- Using an overdrive pedal gives you the ability to quickly switch between clean and overdriven tones
- An overdrive pedal can help you to sculpt and alter your sound. It opens up more tonal possibilities beyond those in your amp
- Overdrive pedals allow you to create overdriven tones at lower volumes
- You can stack multiple overdrive pedals together to create a range of different tones
Each of these benefits is significant, regardless of whether you are gigging or playing at home.
Finally, overdrive pedals respond to both the nuances of your playing and to the way you set the controls on your guitar. This allows you to further tweak your sound and create a different feel by adjusting your pick attack, as well as your tone and volume controls.
Which overdrive pedal should you buy?
Of all of the different types of guitar pedals out there, I would argue that overdrive is the most essential.
Almost every famous electric blues guitarist has played or continues to play with an overdriven tone. Whether this comes from their amp, in the case of early bluesmen like Freddie and Albert King, or from overdrive pedals, it is little exaggeration to say that overdrive defines the sound of the blues.
As a result, there is an overwhelming amount of choice when it comes to overdrive pedals. To go into the required detail is beyond the scope of this article. This is largely because within the overdrive pedal category, there are a wide range of sub-categories. And the differences between these sub-categories are notable.
So if you are unsure of which type of overdrive pedal is right for you, then I would recommend reading my article: ‘7 Types Of Overdrive Pedal For Killer Blues Tones‘.
In that article I outline the main types of overdrive pedal on the market. I also provide examples of some of the best overdrive pedals that I would recommend.
After you’ve got your boost and overdrive pedals sorted, I would recommend turning your attention to reverb pedals.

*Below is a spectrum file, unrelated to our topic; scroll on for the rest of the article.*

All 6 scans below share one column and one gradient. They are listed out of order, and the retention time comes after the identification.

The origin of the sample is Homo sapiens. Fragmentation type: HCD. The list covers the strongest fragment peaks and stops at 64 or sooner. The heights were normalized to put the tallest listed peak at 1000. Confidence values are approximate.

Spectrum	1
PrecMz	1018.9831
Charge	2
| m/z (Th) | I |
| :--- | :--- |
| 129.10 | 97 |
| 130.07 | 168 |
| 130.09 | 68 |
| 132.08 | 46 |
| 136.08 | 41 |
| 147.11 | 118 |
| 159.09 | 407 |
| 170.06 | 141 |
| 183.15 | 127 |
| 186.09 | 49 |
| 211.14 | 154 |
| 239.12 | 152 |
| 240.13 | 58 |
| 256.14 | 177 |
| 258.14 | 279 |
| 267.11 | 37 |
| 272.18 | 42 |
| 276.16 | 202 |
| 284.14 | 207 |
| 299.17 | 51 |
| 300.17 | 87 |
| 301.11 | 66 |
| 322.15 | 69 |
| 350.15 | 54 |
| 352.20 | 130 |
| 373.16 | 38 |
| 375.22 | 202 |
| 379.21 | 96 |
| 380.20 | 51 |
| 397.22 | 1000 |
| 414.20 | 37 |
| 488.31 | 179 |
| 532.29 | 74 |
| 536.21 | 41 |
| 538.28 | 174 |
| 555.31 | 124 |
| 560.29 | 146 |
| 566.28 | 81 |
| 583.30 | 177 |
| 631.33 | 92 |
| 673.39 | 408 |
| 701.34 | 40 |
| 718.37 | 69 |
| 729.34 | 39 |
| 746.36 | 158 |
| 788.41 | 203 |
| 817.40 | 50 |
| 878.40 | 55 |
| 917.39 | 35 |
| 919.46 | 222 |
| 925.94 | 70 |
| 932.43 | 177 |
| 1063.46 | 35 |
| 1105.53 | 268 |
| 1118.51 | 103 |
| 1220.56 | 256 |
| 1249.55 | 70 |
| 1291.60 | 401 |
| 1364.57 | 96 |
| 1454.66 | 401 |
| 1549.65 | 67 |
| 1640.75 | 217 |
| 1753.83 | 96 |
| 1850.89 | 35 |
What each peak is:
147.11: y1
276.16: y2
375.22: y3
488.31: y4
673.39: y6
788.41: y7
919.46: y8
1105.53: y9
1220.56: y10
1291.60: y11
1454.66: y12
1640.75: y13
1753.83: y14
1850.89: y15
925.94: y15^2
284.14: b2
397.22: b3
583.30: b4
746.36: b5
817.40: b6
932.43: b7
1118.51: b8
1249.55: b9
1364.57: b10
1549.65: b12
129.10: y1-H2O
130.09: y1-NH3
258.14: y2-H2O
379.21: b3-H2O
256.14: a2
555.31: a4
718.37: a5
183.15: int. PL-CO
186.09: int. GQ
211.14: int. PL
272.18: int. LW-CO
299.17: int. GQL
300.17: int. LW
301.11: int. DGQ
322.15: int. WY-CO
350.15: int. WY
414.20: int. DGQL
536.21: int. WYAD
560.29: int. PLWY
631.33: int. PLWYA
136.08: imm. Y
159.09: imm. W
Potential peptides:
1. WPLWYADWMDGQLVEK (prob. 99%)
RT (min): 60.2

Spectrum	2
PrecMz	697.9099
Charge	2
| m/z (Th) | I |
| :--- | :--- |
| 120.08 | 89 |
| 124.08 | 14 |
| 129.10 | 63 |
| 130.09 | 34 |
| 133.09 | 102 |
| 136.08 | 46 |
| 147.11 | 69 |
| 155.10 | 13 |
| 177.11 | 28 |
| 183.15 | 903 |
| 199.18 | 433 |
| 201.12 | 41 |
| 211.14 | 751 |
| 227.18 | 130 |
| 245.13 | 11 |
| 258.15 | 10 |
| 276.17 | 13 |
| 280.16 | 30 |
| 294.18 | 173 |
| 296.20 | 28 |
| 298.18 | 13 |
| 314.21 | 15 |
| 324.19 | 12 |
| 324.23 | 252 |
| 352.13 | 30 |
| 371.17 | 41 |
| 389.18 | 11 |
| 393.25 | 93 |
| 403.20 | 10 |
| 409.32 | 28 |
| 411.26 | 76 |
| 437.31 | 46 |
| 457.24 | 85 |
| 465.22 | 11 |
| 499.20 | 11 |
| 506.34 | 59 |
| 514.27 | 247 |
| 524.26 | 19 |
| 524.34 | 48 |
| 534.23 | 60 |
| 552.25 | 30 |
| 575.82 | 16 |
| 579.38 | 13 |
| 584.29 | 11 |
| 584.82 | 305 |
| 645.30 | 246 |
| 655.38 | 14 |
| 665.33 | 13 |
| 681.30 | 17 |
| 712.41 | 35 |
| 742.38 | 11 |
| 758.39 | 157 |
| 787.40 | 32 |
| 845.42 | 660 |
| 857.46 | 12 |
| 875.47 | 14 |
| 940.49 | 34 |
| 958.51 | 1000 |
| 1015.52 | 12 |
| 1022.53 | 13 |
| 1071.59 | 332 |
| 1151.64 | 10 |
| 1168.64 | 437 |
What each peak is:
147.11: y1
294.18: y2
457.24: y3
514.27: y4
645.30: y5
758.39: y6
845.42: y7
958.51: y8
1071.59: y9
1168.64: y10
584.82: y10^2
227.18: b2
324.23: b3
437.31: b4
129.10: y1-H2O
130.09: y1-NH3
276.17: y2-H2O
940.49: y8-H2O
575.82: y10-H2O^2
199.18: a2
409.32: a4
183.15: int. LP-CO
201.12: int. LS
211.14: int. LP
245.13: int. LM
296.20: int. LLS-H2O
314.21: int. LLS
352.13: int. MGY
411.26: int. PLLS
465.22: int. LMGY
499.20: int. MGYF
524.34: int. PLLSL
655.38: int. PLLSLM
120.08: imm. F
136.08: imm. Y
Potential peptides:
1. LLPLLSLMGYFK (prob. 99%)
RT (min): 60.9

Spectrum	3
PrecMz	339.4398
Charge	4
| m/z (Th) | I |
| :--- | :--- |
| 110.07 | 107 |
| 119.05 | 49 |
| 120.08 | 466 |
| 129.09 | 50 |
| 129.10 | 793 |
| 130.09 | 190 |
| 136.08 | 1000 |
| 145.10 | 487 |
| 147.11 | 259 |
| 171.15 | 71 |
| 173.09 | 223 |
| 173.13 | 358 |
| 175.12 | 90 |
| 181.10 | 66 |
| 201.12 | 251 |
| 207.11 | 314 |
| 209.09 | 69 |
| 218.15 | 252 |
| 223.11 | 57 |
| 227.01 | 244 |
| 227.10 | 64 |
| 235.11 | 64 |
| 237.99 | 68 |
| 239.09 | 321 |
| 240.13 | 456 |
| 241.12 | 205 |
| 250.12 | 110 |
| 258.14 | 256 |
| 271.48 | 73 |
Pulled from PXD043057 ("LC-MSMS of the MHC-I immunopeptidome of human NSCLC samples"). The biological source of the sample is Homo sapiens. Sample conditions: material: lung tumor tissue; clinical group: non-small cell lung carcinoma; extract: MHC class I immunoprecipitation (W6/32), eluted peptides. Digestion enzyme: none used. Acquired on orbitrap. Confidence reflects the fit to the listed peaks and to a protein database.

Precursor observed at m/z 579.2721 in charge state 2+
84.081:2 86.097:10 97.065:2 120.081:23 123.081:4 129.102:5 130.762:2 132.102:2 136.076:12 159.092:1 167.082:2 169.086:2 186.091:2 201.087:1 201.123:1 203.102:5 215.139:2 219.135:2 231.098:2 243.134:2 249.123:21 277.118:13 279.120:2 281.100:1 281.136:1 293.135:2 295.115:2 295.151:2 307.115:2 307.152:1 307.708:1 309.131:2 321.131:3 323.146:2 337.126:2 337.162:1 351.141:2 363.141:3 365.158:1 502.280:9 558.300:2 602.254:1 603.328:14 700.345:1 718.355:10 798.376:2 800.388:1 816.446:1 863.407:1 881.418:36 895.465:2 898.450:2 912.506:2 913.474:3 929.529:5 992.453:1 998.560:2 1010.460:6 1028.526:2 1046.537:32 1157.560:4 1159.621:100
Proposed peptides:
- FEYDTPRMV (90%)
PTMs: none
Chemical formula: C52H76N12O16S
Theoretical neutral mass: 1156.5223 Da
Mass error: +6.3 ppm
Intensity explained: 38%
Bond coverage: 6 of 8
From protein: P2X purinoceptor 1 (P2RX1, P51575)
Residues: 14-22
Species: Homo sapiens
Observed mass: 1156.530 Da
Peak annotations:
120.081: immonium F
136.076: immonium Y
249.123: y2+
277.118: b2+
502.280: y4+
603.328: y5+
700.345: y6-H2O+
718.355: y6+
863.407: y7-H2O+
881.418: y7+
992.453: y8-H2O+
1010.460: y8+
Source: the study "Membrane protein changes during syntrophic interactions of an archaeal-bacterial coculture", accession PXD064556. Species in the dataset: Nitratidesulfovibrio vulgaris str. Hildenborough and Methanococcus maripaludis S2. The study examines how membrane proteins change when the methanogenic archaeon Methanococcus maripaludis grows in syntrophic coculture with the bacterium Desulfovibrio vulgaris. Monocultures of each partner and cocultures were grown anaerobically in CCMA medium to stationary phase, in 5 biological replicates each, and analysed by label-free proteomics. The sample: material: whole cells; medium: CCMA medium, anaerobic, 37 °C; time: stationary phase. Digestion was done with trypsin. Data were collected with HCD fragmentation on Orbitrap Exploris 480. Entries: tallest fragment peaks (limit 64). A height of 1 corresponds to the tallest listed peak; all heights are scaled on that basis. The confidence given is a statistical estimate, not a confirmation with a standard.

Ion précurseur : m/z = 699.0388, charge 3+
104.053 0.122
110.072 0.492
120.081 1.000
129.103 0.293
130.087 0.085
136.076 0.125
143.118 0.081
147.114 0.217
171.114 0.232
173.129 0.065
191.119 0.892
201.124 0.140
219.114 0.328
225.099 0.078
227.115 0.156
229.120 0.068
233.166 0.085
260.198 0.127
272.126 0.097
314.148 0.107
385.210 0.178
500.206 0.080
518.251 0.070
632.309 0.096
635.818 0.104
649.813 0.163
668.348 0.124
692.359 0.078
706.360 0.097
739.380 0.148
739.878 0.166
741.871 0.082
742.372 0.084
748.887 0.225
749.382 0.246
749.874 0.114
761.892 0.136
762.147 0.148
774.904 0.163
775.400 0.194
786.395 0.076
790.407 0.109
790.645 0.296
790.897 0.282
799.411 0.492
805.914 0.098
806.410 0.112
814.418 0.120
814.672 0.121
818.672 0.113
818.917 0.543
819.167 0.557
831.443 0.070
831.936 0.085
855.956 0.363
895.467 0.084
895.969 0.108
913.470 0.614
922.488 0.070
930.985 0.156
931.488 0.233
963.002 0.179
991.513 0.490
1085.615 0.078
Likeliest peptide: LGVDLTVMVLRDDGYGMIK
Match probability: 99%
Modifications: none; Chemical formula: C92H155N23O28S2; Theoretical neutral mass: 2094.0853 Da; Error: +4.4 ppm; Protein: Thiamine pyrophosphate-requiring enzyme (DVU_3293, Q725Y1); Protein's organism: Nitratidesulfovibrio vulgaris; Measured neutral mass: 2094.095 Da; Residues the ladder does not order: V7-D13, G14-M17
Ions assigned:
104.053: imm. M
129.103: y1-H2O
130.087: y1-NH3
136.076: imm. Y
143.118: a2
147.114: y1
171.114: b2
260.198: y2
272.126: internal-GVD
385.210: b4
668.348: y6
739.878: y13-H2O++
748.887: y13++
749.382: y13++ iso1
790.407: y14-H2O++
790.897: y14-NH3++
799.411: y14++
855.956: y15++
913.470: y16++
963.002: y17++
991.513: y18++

Reverb is a natural effect that occurs when a sound is reflected off surfaces and objects in a room. Reflections ‘build up’ and then the sound naturally decays as it gets absorbed by the objects and surfaces in a room. This isn’t just related to musical instruments. Every time you speak or make any noise in a room, you create reverb.
The nature of this reverb and the rate at which it decays is determined by the size and shape of the room. As you likely know from experience, speaking or shouting in a small room will produce quite a different sound compared with doing the same in a large hall, or a building like a cathedral or church.
These differences initially played a significant role in the design of concert halls and music venues. Spaces were (and still are) constructed to create pleasing acoustics and maximise the impact of the music being performed.
In the mid 20th century when music started to be recorded, producers sought to recreate the natural reverb effect in a studio environment. This was done at first by creating dedicated rooms or ‘chambers’ to capture reverberating sounds. In some cases these rooms were quite makeshift – and involved placing recording equipment in studio bathrooms!
Plate & Spring reverb
The quest for pleasing reverb sounds was made easier in 1957 with the invention of plate reverb. So called because the reverb is created through the movement of a large metal plate, these early machines allowed record producers and sound engineers to control the amount of reverb in their sound with greater accuracy.
The downside was that these plate reverb machines were impractical for use outside of the studio. This was simply because of their size and weight. The plates in some of these early machines weighed more than 250kg!